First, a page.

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Academic Vocabulary


What are the features of academic vocabulary?

The words we use to communicate information and ideas in academic texts are different from words we use in everyday conversations, newspapers or novels. Some of the words that are used in academic texts, like "hypothesis" and "predict", come from Greek or Latin, and they often express abstract ideas that we cannot see or touch.

In English, a relatively small number of words constantly appear in academic texts. These words were identified by Coxhead and appear on her Academic Word List (AWL). Words on this list are called high-frequency academic words and they are essential to understanding the content and core meaning of any academic text. These general academic terms and concepts usually make up between 10% to 15% of words in academic texts in many academic disciplines.

A further 10% to 15% of words in academic texts usually consist of discipline-related or subject-specific terms that appear in a limited number of academic disciplines as well as other infrequently used words, names, places etc.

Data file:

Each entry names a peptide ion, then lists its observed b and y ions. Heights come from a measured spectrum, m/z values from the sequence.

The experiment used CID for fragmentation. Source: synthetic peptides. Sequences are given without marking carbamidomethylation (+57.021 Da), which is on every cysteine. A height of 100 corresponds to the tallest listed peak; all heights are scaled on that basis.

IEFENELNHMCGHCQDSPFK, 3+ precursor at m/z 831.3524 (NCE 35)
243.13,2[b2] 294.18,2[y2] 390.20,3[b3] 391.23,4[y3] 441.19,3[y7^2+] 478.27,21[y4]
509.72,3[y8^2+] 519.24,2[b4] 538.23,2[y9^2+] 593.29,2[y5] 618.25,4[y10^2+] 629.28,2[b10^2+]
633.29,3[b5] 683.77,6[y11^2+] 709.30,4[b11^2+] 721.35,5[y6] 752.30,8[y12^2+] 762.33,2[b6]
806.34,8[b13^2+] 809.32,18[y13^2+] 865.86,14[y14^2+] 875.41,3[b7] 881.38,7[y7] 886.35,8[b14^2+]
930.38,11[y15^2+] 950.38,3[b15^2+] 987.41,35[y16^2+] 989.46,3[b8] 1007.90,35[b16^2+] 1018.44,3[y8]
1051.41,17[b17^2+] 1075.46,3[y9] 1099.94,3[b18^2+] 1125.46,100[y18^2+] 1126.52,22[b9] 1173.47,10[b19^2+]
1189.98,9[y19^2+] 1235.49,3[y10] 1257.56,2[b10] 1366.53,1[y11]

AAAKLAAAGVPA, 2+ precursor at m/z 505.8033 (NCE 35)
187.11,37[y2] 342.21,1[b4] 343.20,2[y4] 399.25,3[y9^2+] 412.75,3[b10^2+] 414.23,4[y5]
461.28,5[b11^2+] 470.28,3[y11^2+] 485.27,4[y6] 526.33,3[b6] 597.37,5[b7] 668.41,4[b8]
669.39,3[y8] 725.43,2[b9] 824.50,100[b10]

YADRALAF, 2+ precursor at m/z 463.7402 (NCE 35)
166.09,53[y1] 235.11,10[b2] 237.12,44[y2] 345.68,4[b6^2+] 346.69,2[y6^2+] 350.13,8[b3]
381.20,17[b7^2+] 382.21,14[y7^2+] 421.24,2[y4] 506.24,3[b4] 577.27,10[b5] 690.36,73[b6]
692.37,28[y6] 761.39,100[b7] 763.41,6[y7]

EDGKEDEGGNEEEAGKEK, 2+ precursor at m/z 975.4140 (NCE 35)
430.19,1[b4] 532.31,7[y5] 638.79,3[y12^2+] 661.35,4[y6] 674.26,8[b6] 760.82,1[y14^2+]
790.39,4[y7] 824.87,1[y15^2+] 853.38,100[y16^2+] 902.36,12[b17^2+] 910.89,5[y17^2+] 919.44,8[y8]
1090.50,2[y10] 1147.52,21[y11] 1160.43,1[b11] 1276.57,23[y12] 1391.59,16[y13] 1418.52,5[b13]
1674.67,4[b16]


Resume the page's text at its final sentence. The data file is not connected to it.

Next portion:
The remaining 70% to 80% of words in academic texts consist of the 2000 most common words in English.

See Prof. Nation's website for more information on how Coxhead used computerized analyses of academic texts to build the AWL.

Why should I learn high-frequency academic words?

Research on vocabulary shows that academic vocabulary can act as a barrier that you need to cross in order to move successfully from everyday spoken English to understanding the language of academic textbooks and articles.

Knowing the words that often appear in academic texts helps you move ahead faster and frees up more time for focusing on the text's content.

Is knowing high-frequency academic words enough?

Knowing individual words or phrases is only the first step – they do not guarantee you will understand the whole text. Remember that learning vocabulary is only one of the roads that lead to more effective academic reading: additional roads include reading comprehension strategies and extensive reading.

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